Elena knows that her husband is having an affair with Jane Carver, but even at the point of confronting him, she internalizes her dismay. She tells Ben, “It wouldn’t make for a pleasant evening, if that’s what you’re after”,as they depart for yet another cocktail party. As it is, they are unaware of what lay in wait for them this particularly evening. Tonight’s party will not be the usual fare. The Halfords are having a “key party”. A uniquely Californian invention, husbands place their keys in a bowl upon entering the house, and, after liberal doses of alcohol, each wife goes to the bowl and select a set of keys from it, at which point she is to leave with the owner of the keys. Ben and Elena initially balk at this, but, after a short, mostly wordless discussion in the car, decide to participate. Many cocktails numb the uneasiness those in attendance feel as the moment approaches. Meanwhile, outside the house rages an ice storm, called the “worst in a century”. Paul Hood, home from boarding school, travels to New York City to woo his high school crush, Libbets Casey (Katie Holmes) his amorous intent thwarted by his dilettante roommate and the obligatory chemical overindulgence. Wendy goes to the Carvers’ house, ostensibly to see Mike; however she ends up drinking vodka in bed with Sandy. Mike is out enjoying the “clean” air of the ice storm and marveling at its beauty. Mike is a dreamer, a boy who seems “out of it”, but is more in touch with his surroundings than those around him. He strives beyond the banal reality of life in New Canaan, seeking that which others miss. He finds perfection in nature, but it is this belief which ultimately ends his life.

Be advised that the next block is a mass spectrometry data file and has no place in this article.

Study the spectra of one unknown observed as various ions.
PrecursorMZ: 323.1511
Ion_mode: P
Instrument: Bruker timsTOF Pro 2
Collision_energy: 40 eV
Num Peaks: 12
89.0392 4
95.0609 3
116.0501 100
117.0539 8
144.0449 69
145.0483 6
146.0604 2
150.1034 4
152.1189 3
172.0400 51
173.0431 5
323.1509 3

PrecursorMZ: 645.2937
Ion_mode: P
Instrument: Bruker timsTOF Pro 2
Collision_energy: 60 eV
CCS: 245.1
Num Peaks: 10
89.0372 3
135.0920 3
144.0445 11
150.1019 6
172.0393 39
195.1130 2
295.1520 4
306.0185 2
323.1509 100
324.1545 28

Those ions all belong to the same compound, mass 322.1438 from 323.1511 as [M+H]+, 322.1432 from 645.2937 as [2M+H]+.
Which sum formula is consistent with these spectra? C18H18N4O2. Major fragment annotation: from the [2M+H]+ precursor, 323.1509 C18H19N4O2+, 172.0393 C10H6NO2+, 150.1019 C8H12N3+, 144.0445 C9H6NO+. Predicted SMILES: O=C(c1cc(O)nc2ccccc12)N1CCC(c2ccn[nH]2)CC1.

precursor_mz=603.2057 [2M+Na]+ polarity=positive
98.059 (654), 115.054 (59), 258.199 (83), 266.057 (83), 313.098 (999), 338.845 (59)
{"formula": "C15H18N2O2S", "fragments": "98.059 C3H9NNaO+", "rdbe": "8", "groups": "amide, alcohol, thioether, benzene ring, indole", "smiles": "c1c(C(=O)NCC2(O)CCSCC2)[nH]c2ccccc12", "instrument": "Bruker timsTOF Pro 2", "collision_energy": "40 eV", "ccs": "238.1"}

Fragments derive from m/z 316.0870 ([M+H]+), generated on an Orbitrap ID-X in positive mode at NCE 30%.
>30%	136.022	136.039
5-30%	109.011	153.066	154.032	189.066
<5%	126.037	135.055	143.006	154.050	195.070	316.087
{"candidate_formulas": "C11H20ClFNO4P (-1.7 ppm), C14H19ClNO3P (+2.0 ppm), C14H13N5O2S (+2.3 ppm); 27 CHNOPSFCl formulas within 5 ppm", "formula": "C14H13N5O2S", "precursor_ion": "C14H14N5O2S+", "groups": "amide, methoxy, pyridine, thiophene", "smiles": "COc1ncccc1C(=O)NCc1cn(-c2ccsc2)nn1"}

Wendy is 14 years old, and well-aware of her sexuality. She is also disgusted by the Watergate hearings, and Nixon’s behavior during them. She is at once a little girl and jaded world observer. She draws Sandy into the bathroom for “I’ll-show-you-mine-if-you-show-me-yours”, but speaks eloquently of Nixon’s lies. She shares an adolescent affair with Mike, but knows of Sandy’ infatuation with her. Her behavior is reflective of that of her parents, in that she longs to talk about things, but hasn’t the ability to articulate her feelings, except where Nixon is concerned. Communication through physical means is the only avenue available to her.
The storm, now at full force, mimics the events transpiring in the Halfords’ house. Emotions which flow freely when mixed with alcohol will become frozen moments in time as the keys are removed from the bowl. One by one, drop by drop, lives will be forever changed; some little, some greatly. This reality is lost on the giggling, besotted attendees for the most part. However, inevitably, Ben reacts when Jane chooses someone else’s keys from the bowl. While her husband looks on in quiet despair, her lover drunkenly leaps from the couch, only to fall in a heap onto the floor. He is then taken to the bathroom to ponder his actions. The last keys in the bowl are Jim’s, and the last woman to select is Elena. They are both disgusted by the entire affair and Jim offers to drive Elena home. As they wait for the car windows to defrost, they share a quick, unceremonious tryst in the front seat of Jim’s Cadillac. Jim apologizes saying it was “awful, just awful…I’m sorry”, and Elena returns to the house to tell Ben she’s leaving. She and Jim depart, only to run off the road, and end up walking back to the Carvers’ house.